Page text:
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   Brian Wesbury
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  Housing starts rose 3.9% in October to 555,000 units at an annual rate

 
Implications:  Housing starts bounced back in November adding to the wide array of data undermining the case for a double-dip recession.  All of the gain was due to single-family starts, which are up in 3 of the past 4 months. Multi-family starts fell again in November for the fourth month in a row, but it's important to remember that multi-family starts are extremely volatile from month to month.  Despite the drop in November, the 12-month moving average for multi-family starts is still in a rising trend.  Meanwhile the demand for multi-unit dwellings will continue to increase due to ongoing foreclosures and the rise in rental occupancy.  As a result, we anticipate a very large rebound in multi-unit construction over the next couple of months.  Although excess housing inventories remain, they are dropping rapidly and will continue to decline even in the face of a substantial recovery in home building. True, many former "homeowners" (we use that term loosely after an era of zero down payments) are becoming renters, but rental properties require construction too.  When you hear stories about a "wave of foreclosures" lifting inventories, remember that when someone leaves their home to rent somewhere else that overall housing inventories do not change.  In other news this morning, new claims for unemployment insurance fell 3,000 last week to 420,000.  Continuing claims for regular state benefits increased 22,000 to 4.135 million. Also in other news this morning the Philadelphia Fed index, a measure of manufacturing in that region, increased to 24.3 in December from 22.5 in November.  The consensus had expected a decline to 15.0.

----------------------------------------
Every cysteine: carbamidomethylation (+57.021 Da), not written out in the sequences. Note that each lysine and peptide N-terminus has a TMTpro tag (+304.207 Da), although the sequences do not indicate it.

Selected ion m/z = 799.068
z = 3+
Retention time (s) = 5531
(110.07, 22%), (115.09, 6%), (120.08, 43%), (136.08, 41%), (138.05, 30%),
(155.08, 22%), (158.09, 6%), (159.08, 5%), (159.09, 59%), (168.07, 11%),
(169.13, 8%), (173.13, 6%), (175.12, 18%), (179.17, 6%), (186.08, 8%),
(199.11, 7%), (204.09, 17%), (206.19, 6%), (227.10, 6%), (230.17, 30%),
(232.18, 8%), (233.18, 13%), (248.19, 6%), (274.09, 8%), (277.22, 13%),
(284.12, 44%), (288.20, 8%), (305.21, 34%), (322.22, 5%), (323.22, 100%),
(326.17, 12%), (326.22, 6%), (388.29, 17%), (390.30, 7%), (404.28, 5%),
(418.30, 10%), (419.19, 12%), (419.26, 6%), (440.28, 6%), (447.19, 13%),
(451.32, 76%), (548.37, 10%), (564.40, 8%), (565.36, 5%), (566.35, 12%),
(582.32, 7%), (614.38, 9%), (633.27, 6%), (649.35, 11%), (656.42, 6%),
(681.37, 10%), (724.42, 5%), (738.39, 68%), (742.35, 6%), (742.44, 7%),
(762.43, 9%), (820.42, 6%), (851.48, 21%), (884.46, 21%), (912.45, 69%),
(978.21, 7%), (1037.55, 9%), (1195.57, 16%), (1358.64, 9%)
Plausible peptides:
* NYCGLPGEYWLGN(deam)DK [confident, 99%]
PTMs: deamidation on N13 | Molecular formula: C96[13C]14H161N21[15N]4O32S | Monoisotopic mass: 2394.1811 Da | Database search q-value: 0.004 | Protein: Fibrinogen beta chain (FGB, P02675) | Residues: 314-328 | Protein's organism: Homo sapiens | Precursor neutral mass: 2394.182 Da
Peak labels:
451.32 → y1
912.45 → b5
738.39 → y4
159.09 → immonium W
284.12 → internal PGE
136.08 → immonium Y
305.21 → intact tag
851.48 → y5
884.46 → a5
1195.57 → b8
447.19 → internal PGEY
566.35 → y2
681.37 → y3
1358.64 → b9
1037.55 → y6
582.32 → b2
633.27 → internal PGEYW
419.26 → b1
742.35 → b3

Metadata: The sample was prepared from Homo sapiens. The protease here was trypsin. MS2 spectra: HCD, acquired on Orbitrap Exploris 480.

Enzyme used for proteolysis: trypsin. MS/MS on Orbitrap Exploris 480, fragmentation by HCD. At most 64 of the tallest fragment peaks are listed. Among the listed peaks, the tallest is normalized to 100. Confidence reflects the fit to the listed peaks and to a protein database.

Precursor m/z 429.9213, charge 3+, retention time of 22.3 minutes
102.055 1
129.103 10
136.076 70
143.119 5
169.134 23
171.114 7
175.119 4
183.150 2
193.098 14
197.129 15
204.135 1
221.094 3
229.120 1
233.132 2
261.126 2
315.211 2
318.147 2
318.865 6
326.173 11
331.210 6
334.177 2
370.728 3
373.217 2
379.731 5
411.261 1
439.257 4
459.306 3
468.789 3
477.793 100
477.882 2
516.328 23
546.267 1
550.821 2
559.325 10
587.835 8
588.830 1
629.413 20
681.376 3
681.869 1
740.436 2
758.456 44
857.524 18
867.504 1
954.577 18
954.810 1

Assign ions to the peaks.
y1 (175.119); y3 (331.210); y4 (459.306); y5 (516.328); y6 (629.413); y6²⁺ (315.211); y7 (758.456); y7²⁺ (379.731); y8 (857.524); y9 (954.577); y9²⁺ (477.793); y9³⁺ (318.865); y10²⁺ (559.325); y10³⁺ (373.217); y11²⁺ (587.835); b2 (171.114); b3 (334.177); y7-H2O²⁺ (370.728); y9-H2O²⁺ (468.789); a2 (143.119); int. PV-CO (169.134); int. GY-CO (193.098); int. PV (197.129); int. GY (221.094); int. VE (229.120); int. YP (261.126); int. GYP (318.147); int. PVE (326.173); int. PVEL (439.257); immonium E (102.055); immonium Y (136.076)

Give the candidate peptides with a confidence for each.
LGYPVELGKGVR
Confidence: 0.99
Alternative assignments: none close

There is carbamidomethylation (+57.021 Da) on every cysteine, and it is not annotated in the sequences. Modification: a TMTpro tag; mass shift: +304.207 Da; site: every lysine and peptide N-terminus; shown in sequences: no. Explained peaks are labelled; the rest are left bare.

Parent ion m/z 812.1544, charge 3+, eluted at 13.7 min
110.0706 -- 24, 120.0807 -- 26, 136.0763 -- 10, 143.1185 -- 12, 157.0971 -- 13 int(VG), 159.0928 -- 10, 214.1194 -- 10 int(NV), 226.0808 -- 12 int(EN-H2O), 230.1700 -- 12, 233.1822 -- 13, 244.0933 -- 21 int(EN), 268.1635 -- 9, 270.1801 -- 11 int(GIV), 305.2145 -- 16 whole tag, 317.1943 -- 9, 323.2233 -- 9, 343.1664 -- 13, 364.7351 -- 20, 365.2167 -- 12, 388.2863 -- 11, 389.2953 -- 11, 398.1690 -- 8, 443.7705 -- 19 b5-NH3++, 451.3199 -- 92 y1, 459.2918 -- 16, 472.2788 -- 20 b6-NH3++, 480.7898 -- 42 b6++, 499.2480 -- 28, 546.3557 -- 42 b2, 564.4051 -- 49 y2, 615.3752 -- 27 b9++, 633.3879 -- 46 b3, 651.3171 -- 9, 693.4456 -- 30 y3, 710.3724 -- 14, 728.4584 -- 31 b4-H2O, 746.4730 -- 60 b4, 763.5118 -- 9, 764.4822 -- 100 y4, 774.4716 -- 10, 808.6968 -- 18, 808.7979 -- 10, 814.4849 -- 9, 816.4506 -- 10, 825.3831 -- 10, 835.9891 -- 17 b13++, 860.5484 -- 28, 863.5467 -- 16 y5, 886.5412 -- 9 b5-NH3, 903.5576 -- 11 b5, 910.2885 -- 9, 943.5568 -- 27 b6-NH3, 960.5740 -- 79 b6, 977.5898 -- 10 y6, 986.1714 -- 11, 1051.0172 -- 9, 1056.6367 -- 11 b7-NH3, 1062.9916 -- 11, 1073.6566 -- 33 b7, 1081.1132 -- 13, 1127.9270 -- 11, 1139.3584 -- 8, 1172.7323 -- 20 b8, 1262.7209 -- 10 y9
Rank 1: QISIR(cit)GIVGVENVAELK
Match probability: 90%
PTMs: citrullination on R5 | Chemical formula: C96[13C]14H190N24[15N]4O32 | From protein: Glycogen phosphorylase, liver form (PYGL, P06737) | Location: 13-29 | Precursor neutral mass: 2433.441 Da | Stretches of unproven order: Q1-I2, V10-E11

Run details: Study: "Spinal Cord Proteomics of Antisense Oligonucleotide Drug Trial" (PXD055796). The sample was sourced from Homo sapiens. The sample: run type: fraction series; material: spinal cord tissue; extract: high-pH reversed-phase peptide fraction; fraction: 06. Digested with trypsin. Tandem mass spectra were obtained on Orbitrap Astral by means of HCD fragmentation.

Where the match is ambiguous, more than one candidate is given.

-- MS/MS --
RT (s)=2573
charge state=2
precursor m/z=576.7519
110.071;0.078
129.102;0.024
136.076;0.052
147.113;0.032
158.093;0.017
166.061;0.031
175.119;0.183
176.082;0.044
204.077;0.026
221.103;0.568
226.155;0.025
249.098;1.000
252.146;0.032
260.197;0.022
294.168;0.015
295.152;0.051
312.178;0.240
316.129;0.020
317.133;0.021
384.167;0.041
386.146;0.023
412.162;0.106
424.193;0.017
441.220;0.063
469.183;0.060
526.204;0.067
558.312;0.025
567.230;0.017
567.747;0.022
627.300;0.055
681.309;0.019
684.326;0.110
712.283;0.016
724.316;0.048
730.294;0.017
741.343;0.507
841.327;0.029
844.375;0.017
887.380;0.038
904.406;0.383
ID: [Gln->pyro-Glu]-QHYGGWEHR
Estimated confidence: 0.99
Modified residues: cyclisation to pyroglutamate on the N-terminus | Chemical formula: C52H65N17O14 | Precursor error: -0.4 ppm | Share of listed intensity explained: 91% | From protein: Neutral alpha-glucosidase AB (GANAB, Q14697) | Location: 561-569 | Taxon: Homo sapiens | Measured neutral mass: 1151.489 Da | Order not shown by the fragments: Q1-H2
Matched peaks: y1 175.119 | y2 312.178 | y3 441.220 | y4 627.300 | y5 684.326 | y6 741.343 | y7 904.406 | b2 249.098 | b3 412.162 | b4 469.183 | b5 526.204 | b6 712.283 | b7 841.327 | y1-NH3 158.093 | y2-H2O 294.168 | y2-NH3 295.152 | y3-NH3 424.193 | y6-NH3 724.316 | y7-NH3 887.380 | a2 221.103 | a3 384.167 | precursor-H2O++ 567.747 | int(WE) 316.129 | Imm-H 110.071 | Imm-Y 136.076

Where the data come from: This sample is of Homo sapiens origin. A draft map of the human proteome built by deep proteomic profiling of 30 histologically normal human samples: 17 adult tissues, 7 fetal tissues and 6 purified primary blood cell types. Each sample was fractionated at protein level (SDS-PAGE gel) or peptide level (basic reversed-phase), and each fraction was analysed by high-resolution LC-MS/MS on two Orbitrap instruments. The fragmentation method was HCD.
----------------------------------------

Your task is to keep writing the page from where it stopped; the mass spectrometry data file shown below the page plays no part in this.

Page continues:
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Posted on Thursday, December 16, 2010 @ 10:15 AM • Post Link Share: 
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